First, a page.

Read the full story at Great Lakes Echo.
Folk rocker and scholar Mark Pedelty plays music to better understand how it influences environmental attitudes. The front man for the Minneapolis-based Hypoxic Punks, Pedelty explains the potential music has to inspire and motivate.
Read the full story in The Hub Magazine.
It’s amazing how technology has changed our lives over the last few decades with the advent of personal computers, smart phones, and the internet. However, with the exception of improvements at self check-out, the retail store remains essentially unchanged, especially the store shelves. As marketers seek to satisfy the desires and preferences of an ever growing populous with pre-packaged flavors, scents and sizes, the proliferation of product offerings clogs our shelves, confuses our shoppers and stresses our planet.
We need to rethink product packaging, as it is the single largest category of landfill waste and the biggest component of ocean litter that harms marine life. The average American produces about 4.4 pounds of garbage a day and 1,600 pounds a year. The Environmental Protection Agency reports that the energy to produce, use and dispose of products and packaging, accounts for 44 percent of total US greenhouse gas emissions. While we have embraced the convenience of disposability, the reality is that a disposable society is no longer a sustainable one.
The world simply cannot continue to satisfy the variety of consumer desires with pre-packaged goods. I envision something radically different. By incorporating the sophisticated technologies of modern culture, we can create game-changing packaging solutions for a more sustainable future.
Grants relating to adaptation to climate change, energy efficiency/renewable energy, community health partnerships and healthy environments are available from The Kresge Foundation.
Deadlines: April 30 and October 30, 2013
The National Environmental Education Foundation’s Every Day Grants will assist the stewardship of public lands by strengthening Friends Groups through funding for organizational capacity building. Twenty-five Every Day Grants of up to $5,000 each will be awarded to those groups who make the best case for how the funds will build their capacity to better serve the lands they love.
Deadline: April 30, 2013
The Gloria Barron Prize for Young Heroes celebrates inspiring, public-spirited, highly diverse young people from all across America. Each year, the Barron Prize honors 25 outstanding young leaders, ages 8 to 18, who have made a significant positive difference to people and our planet. The top 10 winners each receive a $2,500 cash award to support their service work or higher education. The primary goal of the Prize is to shine the spotlight on these amazing young people so that their stories will inspire others. http://www.barronprize.org/how-nominate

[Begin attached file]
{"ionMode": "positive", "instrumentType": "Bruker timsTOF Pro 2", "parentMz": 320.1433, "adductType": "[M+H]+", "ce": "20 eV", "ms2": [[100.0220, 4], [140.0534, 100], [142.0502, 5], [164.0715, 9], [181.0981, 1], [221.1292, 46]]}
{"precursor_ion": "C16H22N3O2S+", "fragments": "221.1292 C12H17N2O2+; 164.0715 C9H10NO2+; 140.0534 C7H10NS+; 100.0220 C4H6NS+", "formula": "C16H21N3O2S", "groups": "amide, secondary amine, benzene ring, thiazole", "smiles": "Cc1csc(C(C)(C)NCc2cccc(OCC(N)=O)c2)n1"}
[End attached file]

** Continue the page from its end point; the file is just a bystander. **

Read the full story at Triple Pundit.
Nestled between downtown Seattle and the Capitol Hill district, the Bullitt Center will open on Earth Day, April 22. Builders of the six-story, 50,000 square-foot building claim it will be the “greenest” office building on the planet. Ground broke in August 2011, and since then few green building details have been left unturned, from water efficiency, renewable energy and choice of construction materials. If anything close to a zero-impact office building exists, the Bullitt Center is it.
Inside, tenants will benefit from abundant natural light, plenty of fresh air and overall a healthier environment than can be found in most commercial buildings. The builders bypassed the U.S. Green Building Council’s LEED certification in favor of the strenuous Living Building Challenge standards.
Read the full story in Biomass Magazine.
A two-year research project aims to crack the lignin question by engineering a microbe to break down the byproduct into a lipid, or fat, and then into biodiesel. The research has the potential to make cellulosic ethanol refineries more profitable.
Read the full story in Biomass Magazine.
Japanese researchers have developed a bioplastic material derived from the microorganism Euglena and compounds obtained from cashew nut shells. According to information released by Japan-based Advanced Low Carbon Technology Research and Development Program (ALCA), the resulting plastic contains 70 percent plant-derived components. The study was conducted as part of the development of low carbon technologies under the Japan Science and Technology Agency.
If you did attend yesterday’s webinar (or if you watch the archive in the next week or so), please take a moment to fill out the evaluation at https://illinois.edu/sb/sec/4695636.
This webinar is part of the Behavior Change and Social Media webinar series sponsored by the Pollution Prevention Resource Exchange. Register for other webinars in the series at http://www.p2rx.org/new_home/webinars.cfm.